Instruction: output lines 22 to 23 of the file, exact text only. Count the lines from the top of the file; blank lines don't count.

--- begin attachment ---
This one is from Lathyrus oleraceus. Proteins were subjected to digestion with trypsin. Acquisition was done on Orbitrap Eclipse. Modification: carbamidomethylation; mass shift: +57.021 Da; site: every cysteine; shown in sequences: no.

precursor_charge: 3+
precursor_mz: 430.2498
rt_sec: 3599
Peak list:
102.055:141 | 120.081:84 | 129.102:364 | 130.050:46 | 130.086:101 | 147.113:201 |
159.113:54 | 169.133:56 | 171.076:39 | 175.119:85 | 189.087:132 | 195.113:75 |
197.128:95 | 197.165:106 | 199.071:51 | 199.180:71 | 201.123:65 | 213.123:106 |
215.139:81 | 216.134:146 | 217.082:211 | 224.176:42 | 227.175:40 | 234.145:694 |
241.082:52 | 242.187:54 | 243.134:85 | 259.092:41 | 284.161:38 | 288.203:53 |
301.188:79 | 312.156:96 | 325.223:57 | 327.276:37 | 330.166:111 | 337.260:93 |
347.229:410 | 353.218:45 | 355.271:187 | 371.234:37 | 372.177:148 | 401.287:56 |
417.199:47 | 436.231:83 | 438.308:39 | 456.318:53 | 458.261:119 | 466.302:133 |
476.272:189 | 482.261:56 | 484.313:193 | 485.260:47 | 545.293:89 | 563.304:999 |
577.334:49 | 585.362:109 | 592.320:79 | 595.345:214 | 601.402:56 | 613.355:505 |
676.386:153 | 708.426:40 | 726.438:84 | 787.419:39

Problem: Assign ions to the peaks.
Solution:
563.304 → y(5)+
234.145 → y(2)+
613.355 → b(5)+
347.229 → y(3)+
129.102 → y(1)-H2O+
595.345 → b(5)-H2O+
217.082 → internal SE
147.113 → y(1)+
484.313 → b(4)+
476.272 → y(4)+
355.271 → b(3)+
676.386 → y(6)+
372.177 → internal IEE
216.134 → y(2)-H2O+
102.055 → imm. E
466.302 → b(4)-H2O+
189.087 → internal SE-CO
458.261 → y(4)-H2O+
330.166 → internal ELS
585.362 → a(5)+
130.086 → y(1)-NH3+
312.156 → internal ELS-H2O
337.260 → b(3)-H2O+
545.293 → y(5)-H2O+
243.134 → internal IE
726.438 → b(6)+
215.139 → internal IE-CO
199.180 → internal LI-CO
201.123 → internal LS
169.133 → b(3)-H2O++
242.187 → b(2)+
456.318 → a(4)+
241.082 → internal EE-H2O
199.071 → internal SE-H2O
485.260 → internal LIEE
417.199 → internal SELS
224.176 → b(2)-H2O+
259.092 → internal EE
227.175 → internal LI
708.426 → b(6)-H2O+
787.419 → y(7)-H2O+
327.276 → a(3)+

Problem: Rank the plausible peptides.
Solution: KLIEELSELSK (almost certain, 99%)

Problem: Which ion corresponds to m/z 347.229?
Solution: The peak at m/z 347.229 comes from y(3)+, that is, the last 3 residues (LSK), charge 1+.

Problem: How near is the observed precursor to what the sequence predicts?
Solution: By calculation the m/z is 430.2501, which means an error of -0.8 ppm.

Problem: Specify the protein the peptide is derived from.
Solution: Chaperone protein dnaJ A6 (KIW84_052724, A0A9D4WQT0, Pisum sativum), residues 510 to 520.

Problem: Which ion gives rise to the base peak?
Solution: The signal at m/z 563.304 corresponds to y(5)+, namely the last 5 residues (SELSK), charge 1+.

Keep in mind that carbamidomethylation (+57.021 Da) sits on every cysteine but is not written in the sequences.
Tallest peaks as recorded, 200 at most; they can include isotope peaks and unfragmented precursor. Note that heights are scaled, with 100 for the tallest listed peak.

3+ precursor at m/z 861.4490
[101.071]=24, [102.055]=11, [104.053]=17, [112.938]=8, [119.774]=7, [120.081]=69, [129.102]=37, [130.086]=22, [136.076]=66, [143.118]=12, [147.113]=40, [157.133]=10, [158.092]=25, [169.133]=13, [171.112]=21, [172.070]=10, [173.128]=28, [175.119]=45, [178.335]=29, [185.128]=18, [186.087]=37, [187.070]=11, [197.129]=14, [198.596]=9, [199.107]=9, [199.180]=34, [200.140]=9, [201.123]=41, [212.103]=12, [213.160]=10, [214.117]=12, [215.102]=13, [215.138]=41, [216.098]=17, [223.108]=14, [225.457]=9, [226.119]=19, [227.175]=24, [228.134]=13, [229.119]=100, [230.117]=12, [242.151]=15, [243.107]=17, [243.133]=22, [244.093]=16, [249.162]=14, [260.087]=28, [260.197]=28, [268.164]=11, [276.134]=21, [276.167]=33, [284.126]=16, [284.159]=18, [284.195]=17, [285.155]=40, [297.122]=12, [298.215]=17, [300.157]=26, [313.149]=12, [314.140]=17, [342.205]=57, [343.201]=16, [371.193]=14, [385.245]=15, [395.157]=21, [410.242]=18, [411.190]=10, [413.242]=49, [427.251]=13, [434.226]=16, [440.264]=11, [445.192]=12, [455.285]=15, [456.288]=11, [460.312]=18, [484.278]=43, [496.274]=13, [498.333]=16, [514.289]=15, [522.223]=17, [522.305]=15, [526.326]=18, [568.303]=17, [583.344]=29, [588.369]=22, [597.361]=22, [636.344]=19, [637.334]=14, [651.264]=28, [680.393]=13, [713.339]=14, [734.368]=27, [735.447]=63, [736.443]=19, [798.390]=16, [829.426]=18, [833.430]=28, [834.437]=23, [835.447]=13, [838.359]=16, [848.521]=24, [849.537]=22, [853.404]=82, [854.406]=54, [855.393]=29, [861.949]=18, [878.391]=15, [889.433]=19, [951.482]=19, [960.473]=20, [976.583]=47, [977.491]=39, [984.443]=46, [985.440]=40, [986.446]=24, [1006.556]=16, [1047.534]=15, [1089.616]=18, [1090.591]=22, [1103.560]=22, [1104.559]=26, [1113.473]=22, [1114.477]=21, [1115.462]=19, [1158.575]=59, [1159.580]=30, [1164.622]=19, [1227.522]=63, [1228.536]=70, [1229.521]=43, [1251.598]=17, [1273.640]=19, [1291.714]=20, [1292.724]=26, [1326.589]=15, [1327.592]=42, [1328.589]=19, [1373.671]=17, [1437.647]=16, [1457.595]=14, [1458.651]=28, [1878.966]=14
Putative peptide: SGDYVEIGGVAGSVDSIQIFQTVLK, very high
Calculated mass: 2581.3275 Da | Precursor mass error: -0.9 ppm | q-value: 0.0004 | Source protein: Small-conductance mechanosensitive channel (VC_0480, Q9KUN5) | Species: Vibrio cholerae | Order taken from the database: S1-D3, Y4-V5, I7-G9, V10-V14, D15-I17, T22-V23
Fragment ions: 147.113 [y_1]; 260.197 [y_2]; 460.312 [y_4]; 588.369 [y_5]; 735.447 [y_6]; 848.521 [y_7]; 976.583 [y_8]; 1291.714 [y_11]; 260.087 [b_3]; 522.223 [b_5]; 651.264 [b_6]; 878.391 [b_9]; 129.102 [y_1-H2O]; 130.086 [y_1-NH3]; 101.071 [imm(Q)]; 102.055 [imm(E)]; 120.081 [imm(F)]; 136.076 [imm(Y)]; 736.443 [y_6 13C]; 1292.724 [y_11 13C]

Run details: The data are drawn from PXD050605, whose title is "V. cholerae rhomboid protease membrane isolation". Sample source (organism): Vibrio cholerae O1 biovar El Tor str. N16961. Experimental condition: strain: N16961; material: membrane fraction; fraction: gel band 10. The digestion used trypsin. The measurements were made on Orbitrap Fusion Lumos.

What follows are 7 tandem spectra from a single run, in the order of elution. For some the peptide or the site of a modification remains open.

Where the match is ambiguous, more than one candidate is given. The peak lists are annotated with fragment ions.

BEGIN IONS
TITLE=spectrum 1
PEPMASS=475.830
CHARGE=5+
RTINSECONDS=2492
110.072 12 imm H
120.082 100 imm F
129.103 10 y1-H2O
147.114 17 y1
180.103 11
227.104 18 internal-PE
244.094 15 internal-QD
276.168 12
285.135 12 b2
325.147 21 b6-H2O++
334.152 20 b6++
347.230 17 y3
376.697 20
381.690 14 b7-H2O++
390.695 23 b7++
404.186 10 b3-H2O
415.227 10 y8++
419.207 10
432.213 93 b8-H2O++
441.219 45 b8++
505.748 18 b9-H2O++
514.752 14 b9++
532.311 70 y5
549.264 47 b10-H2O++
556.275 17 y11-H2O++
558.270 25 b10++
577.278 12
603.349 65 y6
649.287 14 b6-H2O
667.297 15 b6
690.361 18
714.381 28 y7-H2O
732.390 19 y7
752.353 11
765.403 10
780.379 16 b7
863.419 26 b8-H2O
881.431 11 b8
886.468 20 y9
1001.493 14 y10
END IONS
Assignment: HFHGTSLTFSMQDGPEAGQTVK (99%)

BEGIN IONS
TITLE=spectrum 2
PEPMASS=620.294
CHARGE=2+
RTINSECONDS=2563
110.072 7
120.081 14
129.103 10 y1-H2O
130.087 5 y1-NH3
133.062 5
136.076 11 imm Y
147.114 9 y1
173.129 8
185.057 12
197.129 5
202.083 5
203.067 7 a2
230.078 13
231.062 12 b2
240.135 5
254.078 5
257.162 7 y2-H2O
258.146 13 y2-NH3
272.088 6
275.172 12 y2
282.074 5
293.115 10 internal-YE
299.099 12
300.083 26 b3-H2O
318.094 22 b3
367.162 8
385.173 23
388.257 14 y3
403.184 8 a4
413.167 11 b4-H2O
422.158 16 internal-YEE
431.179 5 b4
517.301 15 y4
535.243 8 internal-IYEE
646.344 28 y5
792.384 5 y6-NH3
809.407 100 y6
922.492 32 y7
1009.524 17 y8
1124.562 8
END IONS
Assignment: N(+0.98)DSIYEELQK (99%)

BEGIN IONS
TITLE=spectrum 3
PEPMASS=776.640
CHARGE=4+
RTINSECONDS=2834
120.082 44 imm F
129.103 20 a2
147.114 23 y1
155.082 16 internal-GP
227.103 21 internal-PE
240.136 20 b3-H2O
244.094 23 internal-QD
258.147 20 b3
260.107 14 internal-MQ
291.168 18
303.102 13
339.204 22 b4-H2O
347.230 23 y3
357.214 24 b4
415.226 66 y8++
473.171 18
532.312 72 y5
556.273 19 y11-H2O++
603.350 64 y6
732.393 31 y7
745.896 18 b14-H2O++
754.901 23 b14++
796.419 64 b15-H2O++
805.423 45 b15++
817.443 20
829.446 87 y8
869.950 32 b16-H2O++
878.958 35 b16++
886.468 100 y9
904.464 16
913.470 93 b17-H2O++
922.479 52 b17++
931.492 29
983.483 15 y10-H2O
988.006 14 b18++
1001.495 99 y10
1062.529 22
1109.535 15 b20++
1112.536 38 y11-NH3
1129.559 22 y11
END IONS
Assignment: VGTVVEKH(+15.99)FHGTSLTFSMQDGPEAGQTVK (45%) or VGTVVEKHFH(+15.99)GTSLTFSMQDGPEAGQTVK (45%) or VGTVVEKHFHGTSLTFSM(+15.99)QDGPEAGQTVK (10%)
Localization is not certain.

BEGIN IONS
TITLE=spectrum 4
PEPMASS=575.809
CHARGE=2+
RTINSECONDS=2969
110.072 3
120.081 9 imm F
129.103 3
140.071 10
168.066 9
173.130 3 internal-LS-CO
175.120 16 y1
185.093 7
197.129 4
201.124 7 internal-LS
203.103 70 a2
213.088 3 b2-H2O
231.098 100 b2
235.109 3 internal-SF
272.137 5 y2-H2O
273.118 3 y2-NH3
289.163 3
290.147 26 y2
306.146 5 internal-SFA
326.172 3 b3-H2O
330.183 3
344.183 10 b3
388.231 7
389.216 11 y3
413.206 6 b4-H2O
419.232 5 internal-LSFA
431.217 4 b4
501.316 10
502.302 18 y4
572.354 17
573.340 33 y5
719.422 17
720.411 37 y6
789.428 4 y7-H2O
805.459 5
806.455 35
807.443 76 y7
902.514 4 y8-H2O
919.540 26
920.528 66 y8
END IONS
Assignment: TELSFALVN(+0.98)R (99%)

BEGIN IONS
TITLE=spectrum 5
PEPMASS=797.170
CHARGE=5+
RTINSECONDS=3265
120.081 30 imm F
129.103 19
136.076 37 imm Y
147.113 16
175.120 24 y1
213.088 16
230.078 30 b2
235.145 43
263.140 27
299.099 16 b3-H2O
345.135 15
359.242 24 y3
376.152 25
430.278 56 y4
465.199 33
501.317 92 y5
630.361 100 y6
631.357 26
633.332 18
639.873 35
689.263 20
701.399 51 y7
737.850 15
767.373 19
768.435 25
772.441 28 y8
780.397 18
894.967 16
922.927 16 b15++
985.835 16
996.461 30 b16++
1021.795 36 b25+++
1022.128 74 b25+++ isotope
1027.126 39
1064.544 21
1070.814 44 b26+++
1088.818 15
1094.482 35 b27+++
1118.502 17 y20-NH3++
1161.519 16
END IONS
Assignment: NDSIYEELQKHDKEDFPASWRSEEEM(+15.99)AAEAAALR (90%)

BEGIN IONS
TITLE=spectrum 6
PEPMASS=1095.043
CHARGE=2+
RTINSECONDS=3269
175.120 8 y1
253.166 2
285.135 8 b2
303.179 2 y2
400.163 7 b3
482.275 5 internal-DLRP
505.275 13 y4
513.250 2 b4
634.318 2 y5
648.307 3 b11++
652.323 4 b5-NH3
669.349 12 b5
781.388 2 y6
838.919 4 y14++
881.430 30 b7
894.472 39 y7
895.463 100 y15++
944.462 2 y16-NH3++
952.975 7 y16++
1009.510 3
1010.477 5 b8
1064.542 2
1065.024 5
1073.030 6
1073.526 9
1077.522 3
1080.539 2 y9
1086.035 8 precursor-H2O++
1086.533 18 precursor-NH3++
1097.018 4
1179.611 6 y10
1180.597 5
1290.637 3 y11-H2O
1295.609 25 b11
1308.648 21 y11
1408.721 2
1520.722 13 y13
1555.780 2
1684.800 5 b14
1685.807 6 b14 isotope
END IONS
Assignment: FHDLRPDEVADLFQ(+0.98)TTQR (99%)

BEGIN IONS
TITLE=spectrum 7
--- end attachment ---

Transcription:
347.229 → y(3)+
129.102 → y(1)-H2O+